Me And Me Dad
Dir: Katrine Boorman. UK. 2012. 66mins
Me And Me Dad is an intimate family film par excellence…it tenderly (and at times amusingly) gradually peels back the relationships within the Boormans – father, director, John, his ex-wife and adult children – to reveal a charmingly complex family still trying to come to terms incidents in the past.
The family movingly all draws together when it comes remembrances of Telsche Boorman.
The film is directed by his daughter Katrine – who had never previously held a camera – who followed her father over a period of four years. The film-maker in him means that he cannot help by point out issues around lighting and camera positions, and while genially elusive he slowly reveals more about himself, his work and his feelings towards his family as time draws on.
The film starts out as a general series of discussions about John Boorman’s early years and his career in cinema – with engaging anecdotes about his films including Deliverance, Point Blank, Hell In The Pacific, Excalibur, The General and The Emerald Forest – but gradually morphs into a more emotionally-driven series of conversations about his attitude to his family and how the choices he (and his ex-wife Christel) made when he was busy making films had impacts on the family dynamics.
As well as interviewing her father, Katrine has conversations with brother Charley, sister Daisy, and their mother Christel, who is now divorced from Boorman. Towards the end of the film she shoots a dinner party that brings them all together, and while punctuated by humour and anecdotes also has an undercurrent of lingering unhappiness at some of the imperfections of the past.
But the family movingly all draws together when it comes to remembrances of Telsche Boorman, Katrine’s sister who worked with their father on the screenplay of his film Where The Heart Is, and who died of ovarian cancer in 1997. Her memory is very much the glue that binds the family together, and scenes of John and Katrine visiting her grave in Paris and mulling over the tree he planted at his house in Ireland in memory of her death are open, honest and touching.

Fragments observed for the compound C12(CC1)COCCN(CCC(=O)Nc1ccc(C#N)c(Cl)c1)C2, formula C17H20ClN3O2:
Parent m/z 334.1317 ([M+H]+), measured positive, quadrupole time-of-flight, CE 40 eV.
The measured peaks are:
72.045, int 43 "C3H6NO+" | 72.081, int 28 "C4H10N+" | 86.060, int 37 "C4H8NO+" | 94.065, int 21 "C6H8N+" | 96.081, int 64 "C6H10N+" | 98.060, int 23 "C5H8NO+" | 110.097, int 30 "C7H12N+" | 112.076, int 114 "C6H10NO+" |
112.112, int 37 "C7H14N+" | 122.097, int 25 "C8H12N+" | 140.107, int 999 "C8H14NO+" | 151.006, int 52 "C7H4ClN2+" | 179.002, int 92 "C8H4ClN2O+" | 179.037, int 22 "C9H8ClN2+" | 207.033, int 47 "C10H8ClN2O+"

Since separating from Christel, John Boorman had re-married (though now divorced again) and had three more children – who are not seen in the film – and she visits his house in Ireland again Katrine admits it is many years since she has been there. While Me And Me Dad offers a few tantalising clues into Boorman the filmmaker (bolstered by home-movie material from various film sets) the film actually works for better as an examination of an imperfect family drawing together to share happy moments from the past.
Production companies: Colourframe Ltd., Embargo Films
International sales: High Point Media Group, http://www.highpointfilms.co.uk/
Producers: Katrine Boorman, Danny Moynihan, Mel Agace
Executive producers: Rose Garnett, Christopher Simon, Felix Vossen
Cinematography: Sophie Pierozzi
Editor: Ash Jenkins
With: John Boorman, Charley Boorman, Daisy Boorman, Christel Boorman